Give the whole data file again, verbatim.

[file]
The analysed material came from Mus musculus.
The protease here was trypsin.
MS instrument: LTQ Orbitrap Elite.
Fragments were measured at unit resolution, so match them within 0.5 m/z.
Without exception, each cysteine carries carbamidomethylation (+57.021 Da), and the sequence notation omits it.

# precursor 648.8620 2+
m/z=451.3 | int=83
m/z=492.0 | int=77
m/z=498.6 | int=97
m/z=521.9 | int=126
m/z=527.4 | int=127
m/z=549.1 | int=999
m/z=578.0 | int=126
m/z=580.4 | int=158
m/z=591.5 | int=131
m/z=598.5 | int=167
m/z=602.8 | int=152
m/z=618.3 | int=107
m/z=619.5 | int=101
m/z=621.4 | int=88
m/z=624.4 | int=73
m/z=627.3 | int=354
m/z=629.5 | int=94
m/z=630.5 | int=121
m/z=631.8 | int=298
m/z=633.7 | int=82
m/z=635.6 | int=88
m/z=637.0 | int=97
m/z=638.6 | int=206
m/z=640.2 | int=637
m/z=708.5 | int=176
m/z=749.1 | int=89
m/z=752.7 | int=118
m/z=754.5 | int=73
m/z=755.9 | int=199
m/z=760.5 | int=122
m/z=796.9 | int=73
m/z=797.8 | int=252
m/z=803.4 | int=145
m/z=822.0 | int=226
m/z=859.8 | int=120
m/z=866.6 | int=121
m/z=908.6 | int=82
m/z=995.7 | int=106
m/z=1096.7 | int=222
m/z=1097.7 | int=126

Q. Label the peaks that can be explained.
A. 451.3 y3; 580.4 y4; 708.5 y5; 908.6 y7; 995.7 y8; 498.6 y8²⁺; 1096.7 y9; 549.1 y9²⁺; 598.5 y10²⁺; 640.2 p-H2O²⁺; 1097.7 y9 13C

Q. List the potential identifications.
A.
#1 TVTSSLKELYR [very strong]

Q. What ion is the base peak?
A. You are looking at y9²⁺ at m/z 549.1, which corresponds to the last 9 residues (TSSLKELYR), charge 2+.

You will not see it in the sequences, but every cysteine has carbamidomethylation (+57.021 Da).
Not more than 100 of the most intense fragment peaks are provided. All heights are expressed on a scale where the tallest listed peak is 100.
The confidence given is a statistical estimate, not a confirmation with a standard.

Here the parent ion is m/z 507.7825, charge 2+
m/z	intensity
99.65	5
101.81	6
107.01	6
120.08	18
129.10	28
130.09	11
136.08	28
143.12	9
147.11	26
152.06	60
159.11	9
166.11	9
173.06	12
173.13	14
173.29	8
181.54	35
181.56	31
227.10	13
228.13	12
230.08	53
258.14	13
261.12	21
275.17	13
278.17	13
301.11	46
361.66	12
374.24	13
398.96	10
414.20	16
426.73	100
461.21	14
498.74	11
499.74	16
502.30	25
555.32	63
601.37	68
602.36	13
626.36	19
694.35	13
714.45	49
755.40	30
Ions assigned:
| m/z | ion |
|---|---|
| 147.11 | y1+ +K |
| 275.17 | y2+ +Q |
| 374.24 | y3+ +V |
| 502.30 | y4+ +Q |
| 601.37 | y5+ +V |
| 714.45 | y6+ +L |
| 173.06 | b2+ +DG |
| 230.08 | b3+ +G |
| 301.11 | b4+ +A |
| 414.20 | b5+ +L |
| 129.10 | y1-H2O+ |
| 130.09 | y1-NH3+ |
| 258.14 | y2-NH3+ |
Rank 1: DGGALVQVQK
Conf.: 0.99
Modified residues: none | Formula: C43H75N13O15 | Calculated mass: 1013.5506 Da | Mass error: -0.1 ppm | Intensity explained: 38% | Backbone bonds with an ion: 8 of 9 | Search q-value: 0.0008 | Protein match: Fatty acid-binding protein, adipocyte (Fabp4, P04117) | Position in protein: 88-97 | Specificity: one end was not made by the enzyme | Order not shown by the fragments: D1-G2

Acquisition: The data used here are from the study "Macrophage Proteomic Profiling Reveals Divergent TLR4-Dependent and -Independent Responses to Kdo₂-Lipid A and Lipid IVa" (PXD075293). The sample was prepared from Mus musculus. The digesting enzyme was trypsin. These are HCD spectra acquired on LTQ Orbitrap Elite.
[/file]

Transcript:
The analysed material came from Mus musculus.
The protease here was trypsin.
MS instrument: LTQ Orbitrap Elite.
Fragments were measured at unit resolution, so match them within 0.5 m/z.
Without exception, each cysteine carries carbamidomethylation (+57.021 Da), and the sequence notation omits it.

# precursor 648.8620 2+
m/z=451.3 | int=83
m/z=492.0 | int=77
m/z=498.6 | int=97
m/z=521.9 | int=126
m/z=527.4 | int=127
m/z=549.1 | int=999
m/z=578.0 | int=126
m/z=580.4 | int=158
m/z=591.5 | int=131
m/z=598.5 | int=167
m/z=602.8 | int=152
m/z=618.3 | int=107
m/z=619.5 | int=101
m/z=621.4 | int=88
m/z=624.4 | int=73
m/z=627.3 | int=354
m/z=629.5 | int=94
m/z=630.5 | int=121
m/z=631.8 | int=298
m/z=633.7 | int=82
m/z=635.6 | int=88
m/z=637.0 | int=97
m/z=638.6 | int=206
m/z=640.2 | int=637
m/z=708.5 | int=176
m/z=749.1 | int=89
m/z=752.7 | int=118
m/z=754.5 | int=73
m/z=755.9 | int=199
m/z=760.5 | int=122
m/z=796.9 | int=73
m/z=797.8 | int=252
m/z=803.4 | int=145
m/z=822.0 | int=226
m/z=859.8 | int=120
m/z=866.6 | int=121
m/z=908.6 | int=82
m/z=995.7 | int=106
m/z=1096.7 | int=222
m/z=1097.7 | int=126

Q. Label the peaks that can be explained.
A. 451.3 y3; 580.4 y4; 708.5 y5; 908.6 y7; 995.7 y8; 498.6 y8²⁺; 1096.7 y9; 549.1 y9²⁺; 598.5 y10²⁺; 640.2 p-H2O²⁺; 1097.7 y9 13C

Q. List the potential identifications.
A.
#1 TVTSSLKELYR [very strong]

Q. What ion is the base peak?
A. You are looking at y9²⁺ at m/z 549.1, which corresponds to the last 9 residues (TSSLKELYR), charge 2+.

You will not see it in the sequences, but every cysteine has carbamidomethylation (+57.021 Da).
Not more than 100 of the most intense fragment peaks are provided. All heights are expressed on a scale where the tallest listed peak is 100.
The confidence given is a statistical estimate, not a confirmation with a standard.

Here the parent ion is m/z 507.7825, charge 2+
m/z	intensity
99.65	5
101.81	6
107.01	6
120.08	18
129.10	28
130.09	11
136.08	28
143.12	9
147.11	26
152.06	60
159.11	9
166.11	9
173.06	12
173.13	14
173.29	8
181.54	35
181.56	31
227.10	13
228.13	12
230.08	53
258.14	13
261.12	21
275.17	13
278.17	13
301.11	46
361.66	12
374.24	13
398.96	10
414.20	16
426.73	100
461.21	14
498.74	11
499.74	16
502.30	25
555.32	63
601.37	68
602.36	13
626.36	19
694.35	13
714.45	49
755.40	30
Ions assigned:
| m/z | ion |
|---|---|
| 147.11 | y1+ +K |
| 275.17 | y2+ +Q |
| 374.24 | y3+ +V |
| 502.30 | y4+ +Q |
| 601.37 | y5+ +V |
| 714.45 | y6+ +L |
| 173.06 | b2+ +DG |
| 230.08 | b3+ +G |
| 301.11 | b4+ +A |
| 414.20 | b5+ +L |
| 129.10 | y1-H2O+ |
| 130.09 | y1-NH3+ |
| 258.14 | y2-NH3+ |
Rank 1: DGGALVQVQK
Conf.: 0.99
Modified residues: none | Formula: C43H75N13O15 | Calculated mass: 1013.5506 Da | Mass error: -0.1 ppm | Intensity explained: 38% | Backbone bonds with an ion: 8 of 9 | Search q-value: 0.0008 | Protein match: Fatty acid-binding protein, adipocyte (Fabp4, P04117) | Position in protein: 88-97 | Specificity: one end was not made by the enzyme | Order not shown by the fragments: D1-G2

Acquisition: The data used here are from the study "Macrophage Proteomic Profiling Reveals Divergent TLR4-Dependent and -Independent Responses to Kdo₂-Lipid A and Lipid IVa" (PXD075293). The sample was prepared from Mus musculus. The digesting enzyme was trypsin. These are HCD spectra acquired on LTQ Orbitrap Elite.